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Flaherty Film Seminar at 50: Remembering the Past But Moving “Onward!”

Flaherty Film Seminar at 50: Remembering the Past But Moving "Onward!"

Flaherty Film Seminar at 50: Remembering the Past But Moving “Onward!”

by Hugo Perez

A scene from Jennifer Reeves’ “The Time We Killed,” one of the films that screened at the 50th Flaherty Film Seminar. Photo courtesy of Sparky Pictures.

“Hi I’m Ricky and I was at the very first Flaherty in 1955.” “Hi I’m Bill and I’ve been to the Flaherty most years since the early ’60s.” “Hi I’m David and I came to my first Flaherty in 1984.” Like members of an Alcoholics Anonymous group, the VFW (Veterans of Flaherty Workshops, as they refer to themselves) stood up and introduced themselves to the fresh inductees into the Flaherty “family” such as myself who were attending the mythic Flaherty Film Seminar for the first time. I knew that if any Kool-aid was offered later I would refrain from drinking it.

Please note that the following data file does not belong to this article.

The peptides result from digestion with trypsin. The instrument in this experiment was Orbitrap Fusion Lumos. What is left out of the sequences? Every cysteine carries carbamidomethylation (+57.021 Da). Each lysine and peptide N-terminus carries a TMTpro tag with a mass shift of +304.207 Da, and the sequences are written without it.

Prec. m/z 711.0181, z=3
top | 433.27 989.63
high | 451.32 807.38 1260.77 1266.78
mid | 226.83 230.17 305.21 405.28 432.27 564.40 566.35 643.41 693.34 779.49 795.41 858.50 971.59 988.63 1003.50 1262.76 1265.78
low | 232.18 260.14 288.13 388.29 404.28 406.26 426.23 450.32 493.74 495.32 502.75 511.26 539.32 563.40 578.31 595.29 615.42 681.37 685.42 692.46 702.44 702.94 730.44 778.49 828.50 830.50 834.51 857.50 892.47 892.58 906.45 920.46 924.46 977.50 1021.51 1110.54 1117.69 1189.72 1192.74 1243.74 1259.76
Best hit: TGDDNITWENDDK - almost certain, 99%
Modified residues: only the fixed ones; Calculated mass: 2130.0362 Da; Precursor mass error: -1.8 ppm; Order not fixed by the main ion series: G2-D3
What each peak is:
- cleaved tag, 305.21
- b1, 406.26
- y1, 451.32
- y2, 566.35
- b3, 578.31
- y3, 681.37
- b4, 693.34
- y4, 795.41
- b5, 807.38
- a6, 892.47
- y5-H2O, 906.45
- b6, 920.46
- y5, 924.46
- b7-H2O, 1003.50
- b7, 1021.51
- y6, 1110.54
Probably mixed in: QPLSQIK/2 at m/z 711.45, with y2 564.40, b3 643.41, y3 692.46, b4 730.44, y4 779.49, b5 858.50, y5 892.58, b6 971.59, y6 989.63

The Flaherty Film Seminar (which ran June 12-19) has always been hard to describe to the uninitiated. It’s not exactly a festival, not quite a conference, but films are screened and discussions are held. It is often spoken of as a cult, but is actually imbued with just a touch of healthy fanaticism. A large part of the Flaherty mystique is due the fact that attendees are not told in advance what they will be screening and will not know until the lights dim in the auditorium and the credits begin to roll. “No Preconception” is the prevailing theme for Flaherty today is the same as it was 50 years ago when Frances Flaherty created the seminar to honor the legacy of her late husband, documentary pioneer Robert Flaherty. Since then there have been yearly documentary pow-wows that provoke dialogue, debate, argument, and insight into the possibilities of the documentary medium. In the most memorable years, the Flaherty also provokes a certain amount of rage and outrage. Everyone, even the presenting filmmakers, are required to attend all of the screenings and discussions.